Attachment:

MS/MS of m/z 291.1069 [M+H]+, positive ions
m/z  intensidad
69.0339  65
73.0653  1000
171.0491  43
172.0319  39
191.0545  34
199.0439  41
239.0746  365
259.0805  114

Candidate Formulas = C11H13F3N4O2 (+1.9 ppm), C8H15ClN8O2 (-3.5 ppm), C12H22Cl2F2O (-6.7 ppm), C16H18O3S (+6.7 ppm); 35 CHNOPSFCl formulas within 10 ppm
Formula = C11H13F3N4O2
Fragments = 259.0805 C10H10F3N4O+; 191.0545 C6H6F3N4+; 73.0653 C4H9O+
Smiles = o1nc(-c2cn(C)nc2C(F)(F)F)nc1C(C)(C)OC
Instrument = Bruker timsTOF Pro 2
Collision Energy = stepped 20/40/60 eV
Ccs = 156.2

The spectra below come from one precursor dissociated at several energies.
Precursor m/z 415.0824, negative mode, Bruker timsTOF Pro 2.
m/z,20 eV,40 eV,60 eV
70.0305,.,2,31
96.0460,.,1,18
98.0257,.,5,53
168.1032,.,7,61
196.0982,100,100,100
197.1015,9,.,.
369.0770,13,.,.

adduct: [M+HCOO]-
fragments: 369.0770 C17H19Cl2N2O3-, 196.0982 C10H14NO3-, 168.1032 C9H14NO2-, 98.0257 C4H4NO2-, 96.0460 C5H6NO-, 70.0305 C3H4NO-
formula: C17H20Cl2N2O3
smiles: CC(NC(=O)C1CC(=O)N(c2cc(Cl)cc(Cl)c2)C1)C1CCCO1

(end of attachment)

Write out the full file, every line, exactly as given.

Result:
MS/MS of m/z 291.1069 [M+H]+, positive ions
m/z  intensidad
69.0339  65
73.0653  1000
171.0491  43
172.0319  39
191.0545  34
199.0439  41
239.0746  365
259.0805  114

Candidate Formulas = C11H13F3N4O2 (+1.9 ppm), C8H15ClN8O2 (-3.5 ppm), C12H22Cl2F2O (-6.7 ppm), C16H18O3S (+6.7 ppm); 35 CHNOPSFCl formulas within 10 ppm
Formula = C11H13F3N4O2
Fragments = 259.0805 C10H10F3N4O+; 191.0545 C6H6F3N4+; 73.0653 C4H9O+
Smiles = o1nc(-c2cn(C)nc2C(F)(F)F)nc1C(C)(C)OC
Instrument = Bruker timsTOF Pro 2
Collision Energy = stepped 20/40/60 eV
Ccs = 156.2

The spectra below come from one precursor dissociated at several energies.
Precursor m/z 415.0824, negative mode, Bruker timsTOF Pro 2.
m/z,20 eV,40 eV,60 eV
70.0305,.,2,31
96.0460,.,1,18
98.0257,.,5,53
168.1032,.,7,61
196.0982,100,100,100
197.1015,9,.,.
369.0770,13,.,.

adduct: [M+HCOO]-
fragments: 369.0770 C17H19Cl2N2O3-, 196.0982 C10H14NO3-, 168.1032 C9H14NO2-, 98.0257 C4H4NO2-, 96.0460 C5H6NO-, 70.0305 C3H4NO-
formula: C17H20Cl2N2O3
smiles: CC(NC(=O)C1CC(=O)N(c2cc(Cl)cc(Cl)c2)C1)C1CCCO1